Monica Dabos is a Ph.D. candidate in the Department of Education’s Teaching and Learning emphasis. Dabos, born in Argentina, started college at the age of 32 without even knowing English. Her first course was English as a Second Language and now, she is almost done with her doctorate degree. Dabos’ current area of research focuses on the pedagogical content knowledge necessary for teaching statistics. Her population of study is two-year college mathematics professors, particularly because only two percent of those teaching mathematics at two-year colleges have a degree in statistics, making the teaching and learning of statistics challenging. Her hope is to further understand mathematics professors’ conceptions of variation, which is the core knowledge of statistics. With a deepened understanding of instructors’ statistical conceptions, she hopes to close a gap that seems to exist in current research. Most of the research into statistics education at two-year colleges focuses on students’, rather than instructors’, conceptions and misunderstanding of statistics.
Kamaria Heru, who grew up mostly in Riverside, California, is currently a first year Counseling Psychology doctoral student as a part of the Counseling, Clinical, and School Psychology Ph.D. program. Heru’s original attraction to the program was that she would be able to explore and gain exposure to multiple areas of psychology in attempt to enrich her graduate learning experience. Her previous research explored the affects of success and failure and how it interacts with an individual’s attitude and performance. Her previous work experience includes management and peer counseling with various nonprofit organizations. Heru hopes to further explore the factors that motivate success and failure as well as look at how character education with young children can positively influence one’s self-efficacy and moral participation within society.
Jennica Rebelez, originally from San Diego, California, is a first year doctoral student in School Psychology. Rebelez graduated in 2010 from UC Santa Barbara with a Bachelor of Arts in Psychology and a minor in education. In 2008 she became involved with some research projects assessing low income, at-risk pre-K and Kindergarten students for early identification of literacy and other school readiness skills. She worked as a pre-K TA for 4 years at the Orfalea Children’s center on campus. Her acceptance into the School Psychology Ph.D. program has allowed Rebelez to combine her love of children and passion for helping low income students to prevent academic difficulties, which can be helped with early identification and proper resources. Her research interests include school safety/violence prevention, positive school psychology and resiliency, and academic readiness within populations of low income/disadvantaged youth of diverse backgrounds.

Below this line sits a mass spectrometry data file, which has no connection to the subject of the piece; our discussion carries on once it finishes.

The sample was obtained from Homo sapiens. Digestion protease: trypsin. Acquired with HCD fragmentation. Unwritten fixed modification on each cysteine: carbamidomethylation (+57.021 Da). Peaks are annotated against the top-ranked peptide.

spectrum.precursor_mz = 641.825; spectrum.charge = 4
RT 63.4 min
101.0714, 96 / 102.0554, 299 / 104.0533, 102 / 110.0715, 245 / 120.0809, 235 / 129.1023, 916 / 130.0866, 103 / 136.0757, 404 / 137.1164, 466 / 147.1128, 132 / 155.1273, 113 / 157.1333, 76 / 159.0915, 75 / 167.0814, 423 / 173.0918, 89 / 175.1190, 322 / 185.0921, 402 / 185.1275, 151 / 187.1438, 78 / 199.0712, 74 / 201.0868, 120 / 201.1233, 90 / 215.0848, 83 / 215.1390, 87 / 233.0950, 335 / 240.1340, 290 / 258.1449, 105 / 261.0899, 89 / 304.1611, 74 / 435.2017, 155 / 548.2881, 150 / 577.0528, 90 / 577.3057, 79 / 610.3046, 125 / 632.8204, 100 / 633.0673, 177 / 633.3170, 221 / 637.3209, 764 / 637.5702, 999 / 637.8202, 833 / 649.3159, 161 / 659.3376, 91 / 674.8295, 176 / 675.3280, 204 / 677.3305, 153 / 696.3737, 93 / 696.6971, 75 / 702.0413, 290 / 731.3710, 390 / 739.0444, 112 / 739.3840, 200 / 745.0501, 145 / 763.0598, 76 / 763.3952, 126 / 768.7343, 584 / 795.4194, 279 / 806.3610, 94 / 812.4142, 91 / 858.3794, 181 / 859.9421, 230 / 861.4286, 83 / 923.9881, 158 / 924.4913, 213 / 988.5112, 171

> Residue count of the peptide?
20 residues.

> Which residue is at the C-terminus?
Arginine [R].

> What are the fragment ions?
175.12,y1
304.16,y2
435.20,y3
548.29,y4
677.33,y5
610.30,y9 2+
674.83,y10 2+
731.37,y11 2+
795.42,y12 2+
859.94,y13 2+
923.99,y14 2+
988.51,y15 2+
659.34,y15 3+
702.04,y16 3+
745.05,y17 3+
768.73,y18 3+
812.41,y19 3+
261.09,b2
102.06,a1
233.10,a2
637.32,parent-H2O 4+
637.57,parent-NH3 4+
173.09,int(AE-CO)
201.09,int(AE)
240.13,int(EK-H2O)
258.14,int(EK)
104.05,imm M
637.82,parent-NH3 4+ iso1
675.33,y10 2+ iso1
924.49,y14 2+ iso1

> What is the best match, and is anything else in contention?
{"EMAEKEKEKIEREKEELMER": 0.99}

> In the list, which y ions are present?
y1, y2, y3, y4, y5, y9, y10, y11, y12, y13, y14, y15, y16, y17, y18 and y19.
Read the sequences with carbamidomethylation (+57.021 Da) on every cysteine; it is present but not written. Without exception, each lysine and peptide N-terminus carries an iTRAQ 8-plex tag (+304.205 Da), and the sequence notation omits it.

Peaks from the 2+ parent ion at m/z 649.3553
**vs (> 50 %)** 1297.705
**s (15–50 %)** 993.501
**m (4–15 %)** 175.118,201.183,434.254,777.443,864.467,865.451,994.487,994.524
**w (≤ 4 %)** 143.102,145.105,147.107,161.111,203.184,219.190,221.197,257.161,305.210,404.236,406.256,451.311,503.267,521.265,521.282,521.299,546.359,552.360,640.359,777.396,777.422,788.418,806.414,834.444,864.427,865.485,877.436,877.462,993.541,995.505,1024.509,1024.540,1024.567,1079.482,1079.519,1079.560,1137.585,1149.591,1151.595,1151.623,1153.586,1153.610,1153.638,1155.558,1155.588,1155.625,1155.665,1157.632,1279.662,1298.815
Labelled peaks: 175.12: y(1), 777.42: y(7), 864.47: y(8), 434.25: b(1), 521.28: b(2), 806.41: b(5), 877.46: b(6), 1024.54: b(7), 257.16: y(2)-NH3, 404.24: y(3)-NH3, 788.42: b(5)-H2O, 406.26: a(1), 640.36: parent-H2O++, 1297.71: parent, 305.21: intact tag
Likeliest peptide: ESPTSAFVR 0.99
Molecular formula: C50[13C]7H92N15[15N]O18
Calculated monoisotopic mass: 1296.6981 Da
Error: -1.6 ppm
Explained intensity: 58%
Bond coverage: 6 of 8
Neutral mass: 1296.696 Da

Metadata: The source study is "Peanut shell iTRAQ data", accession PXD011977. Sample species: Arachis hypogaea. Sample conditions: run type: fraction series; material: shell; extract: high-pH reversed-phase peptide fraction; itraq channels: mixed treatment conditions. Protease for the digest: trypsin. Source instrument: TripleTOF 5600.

Louisa Wood is a credential candidate in the Teacher Education Program (Preliminary Level I Education Specialist: Moderate/Severe Credential). She also is working towards Masters and Doctoral degrees in Special Education. Wood joined the UCSB community after living for four years in China, where she first served as a Peace Corps volunteer charged with teacher training in the remote province of Gansu and later worked in Beijing as Communications Director for Special Olympics East Asia (while studying with the Beijing Language and Culture University). While working overseas, Wood and her husband co-founded an organization that distributes scholarships to student and teacher writers from some of the poorest regions of western China. Prior to living in China, she worked as an aide and substitute teacher with the Santa Monica-Malibu Unified School District, where she strengthened her interest in and devotion to Special Education. Louisa, a cellist and member of the Screen Actors Guild, studied Theater and Music at Bates College in Maine, in conjunction with the Royal Academy of Dramatic Arts in London.
Photo Caption: The 2010-11 Dean's Council Scholars (l-r): Jennica Rebelez, Alena Avedissian, Louisa Wood, Christopher Agh, and Sara Cooley. Not pictured: Monica Dabos and Kamaria Heru.
[The 2010-11 Dean’s Council Scholars are available for interviews; contact George Yatchisin at 805 893 5789]